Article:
A federal court in California has rendered an order from the Supreme Court of Canada unenforceable. The order in question required Google to remove
a company's websites from search results globally, not just in Canada. This ruling violates US law and puts free speech at risk, the California court found.
When the Canadian company Equustek Solutions requested Google to remove competing websites claimed to be illegally using intellectual property, it refused to do so globally.
This resulted in a legal battle that came to a climax in June, when the Supreme Court of Canada ordered Google to remove a company's websites from its search results. Not just in Canada, but all over the world.
With options to appeal exhausted in Canada, Google took the case to a federal court in the US. The search engine requested an injunction to disarm the Canadian order, arguing that a worldwide blocking order violates the First Amendment.
Surprisingly, Equustek decided not to defend itself and without opposition, a California District Court sided with Google. During a hearing, Google attorney Margaret Caruso stressed that it should not be possible for foreign countries to implement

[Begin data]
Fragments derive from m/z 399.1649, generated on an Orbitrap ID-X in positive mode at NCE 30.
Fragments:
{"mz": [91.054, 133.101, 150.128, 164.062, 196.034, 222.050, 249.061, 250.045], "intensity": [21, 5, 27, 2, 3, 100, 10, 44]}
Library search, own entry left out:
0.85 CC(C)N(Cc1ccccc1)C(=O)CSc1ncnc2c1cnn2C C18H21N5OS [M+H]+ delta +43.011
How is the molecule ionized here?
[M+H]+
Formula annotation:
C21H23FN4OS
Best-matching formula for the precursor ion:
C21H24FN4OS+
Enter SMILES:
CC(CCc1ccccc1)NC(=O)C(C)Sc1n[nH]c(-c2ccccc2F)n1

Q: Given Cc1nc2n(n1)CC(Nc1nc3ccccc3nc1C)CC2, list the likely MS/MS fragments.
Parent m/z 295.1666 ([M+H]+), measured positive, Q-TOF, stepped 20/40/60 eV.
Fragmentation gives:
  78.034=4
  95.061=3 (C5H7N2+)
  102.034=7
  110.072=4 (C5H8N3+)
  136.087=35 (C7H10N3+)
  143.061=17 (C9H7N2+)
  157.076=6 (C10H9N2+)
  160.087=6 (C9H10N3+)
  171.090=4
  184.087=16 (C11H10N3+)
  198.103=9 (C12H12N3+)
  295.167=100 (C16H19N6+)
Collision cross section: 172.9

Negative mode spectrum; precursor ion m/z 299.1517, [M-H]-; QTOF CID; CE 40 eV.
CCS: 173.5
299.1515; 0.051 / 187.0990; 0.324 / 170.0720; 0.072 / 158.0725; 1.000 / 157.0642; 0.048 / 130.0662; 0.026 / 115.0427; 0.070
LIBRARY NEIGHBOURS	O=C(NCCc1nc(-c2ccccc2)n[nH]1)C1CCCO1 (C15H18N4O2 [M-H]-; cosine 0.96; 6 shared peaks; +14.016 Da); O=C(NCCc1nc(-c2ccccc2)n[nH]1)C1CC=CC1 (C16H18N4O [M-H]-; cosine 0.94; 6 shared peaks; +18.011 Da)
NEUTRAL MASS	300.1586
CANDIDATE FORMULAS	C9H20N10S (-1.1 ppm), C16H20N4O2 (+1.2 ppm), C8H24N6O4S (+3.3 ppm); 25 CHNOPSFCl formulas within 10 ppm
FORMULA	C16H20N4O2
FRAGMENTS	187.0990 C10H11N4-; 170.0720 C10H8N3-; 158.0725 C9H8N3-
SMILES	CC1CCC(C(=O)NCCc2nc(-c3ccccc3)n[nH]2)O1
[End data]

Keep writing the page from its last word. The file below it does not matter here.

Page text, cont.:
measures that run contrary to core values of the United States.
The search engine argued that the Canadian order violated Section 230 of the Communications Decency Act, which immunizes Internet services from liability for content created by third parties. With this law, Congress specifically chose not to deter
harmful online speech by imposing liability on Internet services.
In an order, signed shortly after the hearing, District Judge Edward Davila concludes that Google qualifies for Section 230 immunity in this case. As such, he rules that the Canadian Supreme Court's global blocking order goes too far.
The ruling is important in the broader scheme. If foreign courts are allowed to grant worldwide blockades, free speech could be severely hampered. Today it's a relatively unknown Canadian company, but what if the Chinese Government asked Google to
block the websites of VPN providers?